One of them is the highly interdisciplinary Museum of Criminal Anthropology
In chapter 3, "'Swarthy, Sun-Tanned, Villainous Looking Fellows': Tarzan of the Apes and Criminal Anthropology
," Abate situates Tarzan's prowess as a killer of humans and animals alike within Cesare Lombroso's Criminal Man and the emerging field of criminal anthropology
The author defines and classifies criminology as part of the group of subjects which study the causes, among which : criminal anthropology
, criminal psychology, criminal sociology, criminal statistics and demography.
Gibson (2002) says that criminal anthropology
promulgated the notion of race as a biological given and focused attention especially on racial differences by creating a hierarchy of superiors and inferiors, thus granting legitimacy to acts of oppression by the white regime and providing ammunition for propaganda for Italy's colonial policy in Africa (Ethiopia, Somalia, Eritrea, and later Libya).
His main focus in this part of the book is the Russian reception of Cesare Lombroso's criminal anthropology
Cesare Lombroso (1835-1909) is considered the founder of the positivist school of criminology and the father of criminal anthropology
If modern criminal anthropology
, developed after Cesare Lombroso's shifting of the criminal in the 1870s, had needed the encouragement of a precursor, this might have been it.
Pioneered by the Italian psychiatrist Cesare Lombroso, criminal anthropology
argued that the proper object of criminological investigation should be the criminal not the crime.
For critiques of disciplinary views of the history of Portuguese anthropology, see Diogo Ramada Curto, 'Contributions to a History of Criminal Anthropology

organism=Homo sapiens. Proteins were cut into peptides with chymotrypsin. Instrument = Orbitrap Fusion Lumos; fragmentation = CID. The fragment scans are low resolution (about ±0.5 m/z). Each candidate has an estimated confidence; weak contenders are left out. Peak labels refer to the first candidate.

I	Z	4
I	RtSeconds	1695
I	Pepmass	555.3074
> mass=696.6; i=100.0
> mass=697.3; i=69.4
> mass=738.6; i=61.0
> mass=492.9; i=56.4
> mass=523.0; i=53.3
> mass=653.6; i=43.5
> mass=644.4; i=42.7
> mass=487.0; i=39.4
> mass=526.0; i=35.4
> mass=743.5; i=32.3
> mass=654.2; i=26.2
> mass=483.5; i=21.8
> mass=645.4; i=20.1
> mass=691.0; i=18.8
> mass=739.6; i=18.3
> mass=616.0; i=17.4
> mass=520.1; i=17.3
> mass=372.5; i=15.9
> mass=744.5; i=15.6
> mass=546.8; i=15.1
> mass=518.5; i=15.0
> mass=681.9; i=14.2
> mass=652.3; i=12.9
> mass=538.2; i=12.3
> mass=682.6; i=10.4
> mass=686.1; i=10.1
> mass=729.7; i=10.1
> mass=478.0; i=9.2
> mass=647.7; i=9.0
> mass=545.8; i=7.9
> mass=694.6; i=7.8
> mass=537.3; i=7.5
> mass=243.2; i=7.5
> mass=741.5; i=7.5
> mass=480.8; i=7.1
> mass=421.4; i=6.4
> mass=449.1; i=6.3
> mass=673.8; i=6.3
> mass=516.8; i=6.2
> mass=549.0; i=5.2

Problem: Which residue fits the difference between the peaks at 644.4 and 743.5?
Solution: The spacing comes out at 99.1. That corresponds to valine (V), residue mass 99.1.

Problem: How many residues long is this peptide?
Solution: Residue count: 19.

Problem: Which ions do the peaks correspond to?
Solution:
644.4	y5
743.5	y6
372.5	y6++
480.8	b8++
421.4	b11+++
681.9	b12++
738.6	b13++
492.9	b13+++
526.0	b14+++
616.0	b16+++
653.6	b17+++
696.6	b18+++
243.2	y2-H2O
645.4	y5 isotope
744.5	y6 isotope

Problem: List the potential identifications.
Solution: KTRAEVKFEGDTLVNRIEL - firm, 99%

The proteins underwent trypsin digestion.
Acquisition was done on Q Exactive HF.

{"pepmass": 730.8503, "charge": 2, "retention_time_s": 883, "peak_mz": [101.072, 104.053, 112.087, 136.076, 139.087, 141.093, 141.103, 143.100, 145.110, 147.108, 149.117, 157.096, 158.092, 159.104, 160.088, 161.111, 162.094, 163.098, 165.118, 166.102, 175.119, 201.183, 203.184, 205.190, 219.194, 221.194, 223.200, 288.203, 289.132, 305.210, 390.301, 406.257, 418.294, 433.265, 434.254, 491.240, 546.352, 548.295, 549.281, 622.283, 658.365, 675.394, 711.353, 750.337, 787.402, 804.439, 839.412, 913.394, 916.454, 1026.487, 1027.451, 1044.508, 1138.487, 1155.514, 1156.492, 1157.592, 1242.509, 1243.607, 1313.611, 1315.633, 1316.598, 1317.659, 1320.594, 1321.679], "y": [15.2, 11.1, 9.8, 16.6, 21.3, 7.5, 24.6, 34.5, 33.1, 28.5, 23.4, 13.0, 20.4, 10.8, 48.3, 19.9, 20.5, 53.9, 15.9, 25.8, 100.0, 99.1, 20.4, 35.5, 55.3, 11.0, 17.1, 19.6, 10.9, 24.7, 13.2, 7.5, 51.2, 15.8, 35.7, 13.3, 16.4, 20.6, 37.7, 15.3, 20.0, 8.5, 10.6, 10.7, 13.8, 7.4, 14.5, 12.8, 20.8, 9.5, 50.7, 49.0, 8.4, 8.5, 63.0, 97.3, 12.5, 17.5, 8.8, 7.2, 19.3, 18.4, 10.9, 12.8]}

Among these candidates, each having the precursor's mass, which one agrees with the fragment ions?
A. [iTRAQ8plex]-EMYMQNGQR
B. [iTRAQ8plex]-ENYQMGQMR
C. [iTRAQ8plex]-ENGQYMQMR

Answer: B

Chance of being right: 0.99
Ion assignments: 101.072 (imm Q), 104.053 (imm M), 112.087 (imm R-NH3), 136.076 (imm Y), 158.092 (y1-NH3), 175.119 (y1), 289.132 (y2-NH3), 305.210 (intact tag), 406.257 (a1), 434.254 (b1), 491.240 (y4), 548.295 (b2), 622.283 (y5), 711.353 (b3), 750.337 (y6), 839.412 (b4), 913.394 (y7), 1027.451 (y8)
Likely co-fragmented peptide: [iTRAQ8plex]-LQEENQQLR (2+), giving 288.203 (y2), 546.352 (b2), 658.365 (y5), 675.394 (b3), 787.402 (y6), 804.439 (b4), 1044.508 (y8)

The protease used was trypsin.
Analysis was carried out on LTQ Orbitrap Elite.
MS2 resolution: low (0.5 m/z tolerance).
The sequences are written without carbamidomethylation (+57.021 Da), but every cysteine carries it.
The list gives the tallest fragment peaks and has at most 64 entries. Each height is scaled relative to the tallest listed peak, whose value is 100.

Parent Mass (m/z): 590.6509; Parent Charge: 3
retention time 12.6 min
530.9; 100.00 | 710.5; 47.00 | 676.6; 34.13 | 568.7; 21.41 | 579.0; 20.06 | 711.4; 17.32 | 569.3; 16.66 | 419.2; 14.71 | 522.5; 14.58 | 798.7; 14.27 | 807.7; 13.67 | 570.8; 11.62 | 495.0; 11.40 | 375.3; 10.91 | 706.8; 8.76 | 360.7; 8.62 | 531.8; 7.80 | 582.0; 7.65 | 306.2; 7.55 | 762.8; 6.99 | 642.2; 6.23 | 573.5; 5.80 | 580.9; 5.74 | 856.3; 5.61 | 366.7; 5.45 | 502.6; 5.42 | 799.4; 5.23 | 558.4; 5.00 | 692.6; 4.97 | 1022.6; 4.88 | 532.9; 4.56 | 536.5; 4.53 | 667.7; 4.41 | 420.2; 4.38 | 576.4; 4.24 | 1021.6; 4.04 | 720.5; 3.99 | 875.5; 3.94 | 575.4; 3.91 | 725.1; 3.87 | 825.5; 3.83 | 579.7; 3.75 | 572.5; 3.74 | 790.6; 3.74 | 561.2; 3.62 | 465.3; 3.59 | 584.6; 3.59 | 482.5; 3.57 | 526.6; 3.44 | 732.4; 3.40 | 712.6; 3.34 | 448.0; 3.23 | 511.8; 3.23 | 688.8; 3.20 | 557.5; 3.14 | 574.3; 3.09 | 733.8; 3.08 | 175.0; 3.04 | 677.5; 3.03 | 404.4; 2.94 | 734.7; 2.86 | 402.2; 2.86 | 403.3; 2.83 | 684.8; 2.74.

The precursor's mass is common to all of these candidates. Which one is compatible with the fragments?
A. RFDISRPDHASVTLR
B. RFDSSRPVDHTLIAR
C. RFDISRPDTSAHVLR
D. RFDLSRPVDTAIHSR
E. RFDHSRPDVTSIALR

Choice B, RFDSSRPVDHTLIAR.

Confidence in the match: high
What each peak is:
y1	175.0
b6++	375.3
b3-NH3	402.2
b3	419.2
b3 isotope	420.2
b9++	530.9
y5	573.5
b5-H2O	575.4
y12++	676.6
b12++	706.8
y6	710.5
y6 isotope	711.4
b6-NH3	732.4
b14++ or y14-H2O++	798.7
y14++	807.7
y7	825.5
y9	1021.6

in Portugal', Portuguese Studies, 14 (1998); Ricardo Roque, Antropologia e Imperio: Fonseca Cardoso e a Expedicao a India em 1895 (Lisbon: Imprensa de Ciensias Sociais, 2001), pp.
But attempts to legislate such a uniform code had long foundered over the issue of the death penalty (which the surviving Tuscan code had rejected) and were further complicated by the rise of Lombroso and Ferri's criminal anthropology
in the 1870s and 1880s, which called the assumptions of classical criminology into question.
Despite the importance of this topic for the question of what constitutes science, for this article on the development of criminology in Latin America the point of departure is the positivist science known first as criminal anthropology
and later as criminology, which was founded in Italy by Cesare Lombroso, a doctor of medicine.
He uses Foucault to highlight connections between the oppressive potential of Lavater's pseudo-science as an instrument of classification and control and the evolving techniques of nineteenth-century criminology, particularly criminal anthropology
and the archives of criminal photography.